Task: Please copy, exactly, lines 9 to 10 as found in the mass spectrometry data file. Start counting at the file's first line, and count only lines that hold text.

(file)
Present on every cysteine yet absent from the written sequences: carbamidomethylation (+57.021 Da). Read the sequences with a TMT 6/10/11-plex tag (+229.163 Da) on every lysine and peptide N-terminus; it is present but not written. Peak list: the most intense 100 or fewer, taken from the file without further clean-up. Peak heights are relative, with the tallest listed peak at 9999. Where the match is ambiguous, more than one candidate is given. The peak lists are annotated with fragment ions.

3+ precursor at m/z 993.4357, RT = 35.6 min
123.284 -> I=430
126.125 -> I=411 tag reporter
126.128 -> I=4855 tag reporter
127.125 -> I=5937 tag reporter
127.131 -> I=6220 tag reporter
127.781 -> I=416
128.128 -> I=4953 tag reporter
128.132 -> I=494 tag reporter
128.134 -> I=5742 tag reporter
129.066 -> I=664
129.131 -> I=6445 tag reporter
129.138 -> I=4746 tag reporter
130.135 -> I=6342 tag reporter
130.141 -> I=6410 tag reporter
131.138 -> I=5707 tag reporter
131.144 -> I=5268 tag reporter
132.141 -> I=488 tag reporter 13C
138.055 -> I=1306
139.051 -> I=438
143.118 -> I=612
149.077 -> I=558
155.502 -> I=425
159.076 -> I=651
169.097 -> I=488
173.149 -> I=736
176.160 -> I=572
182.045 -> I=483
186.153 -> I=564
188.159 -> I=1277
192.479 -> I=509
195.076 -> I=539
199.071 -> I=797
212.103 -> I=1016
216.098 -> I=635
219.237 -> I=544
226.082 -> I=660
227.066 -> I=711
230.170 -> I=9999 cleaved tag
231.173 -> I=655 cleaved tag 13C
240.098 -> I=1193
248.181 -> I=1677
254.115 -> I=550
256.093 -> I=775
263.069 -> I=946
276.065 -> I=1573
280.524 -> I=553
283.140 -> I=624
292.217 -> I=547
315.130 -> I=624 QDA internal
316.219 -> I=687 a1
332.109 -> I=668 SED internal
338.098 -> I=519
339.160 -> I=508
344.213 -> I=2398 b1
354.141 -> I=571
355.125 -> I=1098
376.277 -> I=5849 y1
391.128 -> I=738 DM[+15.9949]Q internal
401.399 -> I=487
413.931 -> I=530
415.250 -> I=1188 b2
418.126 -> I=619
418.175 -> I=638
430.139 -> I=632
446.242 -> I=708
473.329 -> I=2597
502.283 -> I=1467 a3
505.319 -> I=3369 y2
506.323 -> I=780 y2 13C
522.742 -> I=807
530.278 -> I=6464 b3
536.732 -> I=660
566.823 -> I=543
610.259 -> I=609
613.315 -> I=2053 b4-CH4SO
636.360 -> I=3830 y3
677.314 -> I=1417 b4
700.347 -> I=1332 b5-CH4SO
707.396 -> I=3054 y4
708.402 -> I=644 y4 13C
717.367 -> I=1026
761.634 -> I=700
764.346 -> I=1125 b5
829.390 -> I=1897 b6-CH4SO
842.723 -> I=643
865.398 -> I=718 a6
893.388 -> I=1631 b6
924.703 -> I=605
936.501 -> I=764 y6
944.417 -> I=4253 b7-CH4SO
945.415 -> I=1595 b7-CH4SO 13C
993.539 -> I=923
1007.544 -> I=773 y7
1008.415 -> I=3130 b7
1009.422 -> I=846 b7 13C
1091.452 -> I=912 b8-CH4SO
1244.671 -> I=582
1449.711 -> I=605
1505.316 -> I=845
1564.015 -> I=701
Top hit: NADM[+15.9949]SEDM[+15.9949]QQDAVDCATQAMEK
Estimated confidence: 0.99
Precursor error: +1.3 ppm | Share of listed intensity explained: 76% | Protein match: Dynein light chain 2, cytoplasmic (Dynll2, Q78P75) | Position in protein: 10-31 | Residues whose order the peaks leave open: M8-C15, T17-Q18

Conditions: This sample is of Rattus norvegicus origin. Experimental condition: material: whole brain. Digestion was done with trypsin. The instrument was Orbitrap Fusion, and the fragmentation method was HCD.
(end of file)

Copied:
128.128 -> I=4953 tag reporter
128.132 -> I=494 tag reporter